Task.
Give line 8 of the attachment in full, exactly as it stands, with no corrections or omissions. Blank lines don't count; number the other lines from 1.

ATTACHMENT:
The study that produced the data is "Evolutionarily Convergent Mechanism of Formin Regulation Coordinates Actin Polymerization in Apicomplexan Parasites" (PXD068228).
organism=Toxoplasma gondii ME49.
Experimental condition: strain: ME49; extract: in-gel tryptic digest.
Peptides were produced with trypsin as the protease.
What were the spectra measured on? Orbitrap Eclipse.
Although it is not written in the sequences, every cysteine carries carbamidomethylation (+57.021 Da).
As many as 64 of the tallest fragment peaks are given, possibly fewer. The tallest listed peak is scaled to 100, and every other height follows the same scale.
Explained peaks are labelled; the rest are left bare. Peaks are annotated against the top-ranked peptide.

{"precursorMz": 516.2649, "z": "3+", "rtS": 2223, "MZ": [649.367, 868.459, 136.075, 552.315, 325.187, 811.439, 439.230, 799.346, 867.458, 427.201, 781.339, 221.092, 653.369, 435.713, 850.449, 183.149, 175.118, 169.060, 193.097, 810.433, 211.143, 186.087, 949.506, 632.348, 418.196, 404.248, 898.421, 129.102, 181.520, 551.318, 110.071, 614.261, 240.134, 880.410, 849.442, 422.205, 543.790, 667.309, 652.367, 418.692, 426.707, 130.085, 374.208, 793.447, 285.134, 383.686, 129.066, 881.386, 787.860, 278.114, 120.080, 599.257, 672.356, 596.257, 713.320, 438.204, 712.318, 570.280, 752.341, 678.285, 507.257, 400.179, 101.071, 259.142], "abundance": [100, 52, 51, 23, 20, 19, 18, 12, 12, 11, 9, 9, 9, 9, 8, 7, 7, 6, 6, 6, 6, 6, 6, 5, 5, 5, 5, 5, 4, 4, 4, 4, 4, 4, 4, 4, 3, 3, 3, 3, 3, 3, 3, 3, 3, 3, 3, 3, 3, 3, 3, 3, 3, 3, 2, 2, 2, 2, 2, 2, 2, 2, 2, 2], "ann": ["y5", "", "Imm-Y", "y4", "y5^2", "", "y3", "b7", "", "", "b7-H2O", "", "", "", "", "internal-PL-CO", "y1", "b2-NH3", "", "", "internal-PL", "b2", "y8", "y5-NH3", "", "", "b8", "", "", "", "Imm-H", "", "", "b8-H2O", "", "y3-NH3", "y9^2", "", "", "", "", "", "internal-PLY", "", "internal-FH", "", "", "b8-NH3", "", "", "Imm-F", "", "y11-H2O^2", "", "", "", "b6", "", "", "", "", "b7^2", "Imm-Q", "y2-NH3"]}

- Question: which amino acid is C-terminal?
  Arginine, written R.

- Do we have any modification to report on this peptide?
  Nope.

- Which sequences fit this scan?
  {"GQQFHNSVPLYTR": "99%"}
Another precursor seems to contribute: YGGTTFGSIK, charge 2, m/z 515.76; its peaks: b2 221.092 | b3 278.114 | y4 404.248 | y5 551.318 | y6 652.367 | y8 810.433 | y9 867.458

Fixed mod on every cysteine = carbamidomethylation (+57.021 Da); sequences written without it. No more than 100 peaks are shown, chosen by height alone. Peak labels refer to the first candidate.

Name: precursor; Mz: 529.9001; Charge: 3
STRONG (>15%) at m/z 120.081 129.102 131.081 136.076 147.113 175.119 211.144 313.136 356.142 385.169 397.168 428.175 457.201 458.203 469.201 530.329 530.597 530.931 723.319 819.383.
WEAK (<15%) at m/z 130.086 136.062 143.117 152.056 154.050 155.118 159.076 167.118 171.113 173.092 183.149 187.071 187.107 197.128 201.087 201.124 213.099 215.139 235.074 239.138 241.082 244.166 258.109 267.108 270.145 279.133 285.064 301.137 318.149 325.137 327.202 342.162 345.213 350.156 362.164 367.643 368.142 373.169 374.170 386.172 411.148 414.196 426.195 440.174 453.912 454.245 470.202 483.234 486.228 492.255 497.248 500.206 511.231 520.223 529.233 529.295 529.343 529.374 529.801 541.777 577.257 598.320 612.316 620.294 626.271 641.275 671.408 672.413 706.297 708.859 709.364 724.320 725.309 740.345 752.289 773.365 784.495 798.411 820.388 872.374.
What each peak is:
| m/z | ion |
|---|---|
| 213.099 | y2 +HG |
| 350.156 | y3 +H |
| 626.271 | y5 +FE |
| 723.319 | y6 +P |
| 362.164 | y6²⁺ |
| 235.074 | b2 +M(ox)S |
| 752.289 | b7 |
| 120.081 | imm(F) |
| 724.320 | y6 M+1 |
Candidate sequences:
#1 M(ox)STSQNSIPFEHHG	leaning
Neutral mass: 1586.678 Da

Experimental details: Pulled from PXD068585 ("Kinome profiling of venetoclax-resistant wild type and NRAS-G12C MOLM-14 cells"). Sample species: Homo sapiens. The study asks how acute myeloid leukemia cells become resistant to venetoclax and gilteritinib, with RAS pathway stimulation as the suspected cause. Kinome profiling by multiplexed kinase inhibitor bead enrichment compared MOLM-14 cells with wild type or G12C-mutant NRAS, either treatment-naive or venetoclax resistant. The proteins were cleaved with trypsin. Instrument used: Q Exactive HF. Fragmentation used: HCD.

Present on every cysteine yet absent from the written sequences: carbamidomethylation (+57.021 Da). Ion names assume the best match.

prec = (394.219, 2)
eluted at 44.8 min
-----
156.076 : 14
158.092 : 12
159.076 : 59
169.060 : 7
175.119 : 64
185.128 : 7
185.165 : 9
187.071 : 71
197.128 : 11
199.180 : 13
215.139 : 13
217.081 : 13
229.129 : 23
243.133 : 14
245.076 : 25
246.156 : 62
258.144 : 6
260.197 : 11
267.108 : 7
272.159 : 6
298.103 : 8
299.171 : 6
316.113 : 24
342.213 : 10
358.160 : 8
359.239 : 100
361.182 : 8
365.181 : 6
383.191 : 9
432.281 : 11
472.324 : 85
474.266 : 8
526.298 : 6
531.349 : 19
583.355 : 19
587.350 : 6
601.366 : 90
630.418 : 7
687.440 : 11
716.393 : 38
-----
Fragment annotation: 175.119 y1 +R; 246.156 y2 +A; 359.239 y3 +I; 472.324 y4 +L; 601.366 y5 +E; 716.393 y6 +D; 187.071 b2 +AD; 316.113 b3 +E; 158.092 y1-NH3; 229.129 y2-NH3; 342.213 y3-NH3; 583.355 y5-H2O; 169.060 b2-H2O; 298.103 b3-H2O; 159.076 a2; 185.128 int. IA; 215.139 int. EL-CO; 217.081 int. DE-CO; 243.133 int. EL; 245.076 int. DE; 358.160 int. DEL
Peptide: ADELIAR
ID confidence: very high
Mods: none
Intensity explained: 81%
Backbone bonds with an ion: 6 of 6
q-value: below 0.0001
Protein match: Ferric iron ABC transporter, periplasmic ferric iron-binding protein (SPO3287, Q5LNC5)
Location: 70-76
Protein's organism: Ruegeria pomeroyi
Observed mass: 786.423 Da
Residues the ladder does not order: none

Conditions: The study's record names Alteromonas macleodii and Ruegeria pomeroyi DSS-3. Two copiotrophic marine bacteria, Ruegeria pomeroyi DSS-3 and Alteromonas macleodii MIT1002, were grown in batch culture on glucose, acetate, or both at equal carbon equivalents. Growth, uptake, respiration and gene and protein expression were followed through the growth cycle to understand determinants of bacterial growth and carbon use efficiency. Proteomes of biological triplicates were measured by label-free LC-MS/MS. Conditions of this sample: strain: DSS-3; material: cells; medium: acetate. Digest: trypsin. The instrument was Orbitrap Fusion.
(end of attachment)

Explained peaks are labelled; the rest are left bare. Peaks are annotated against the top-ranked peptide.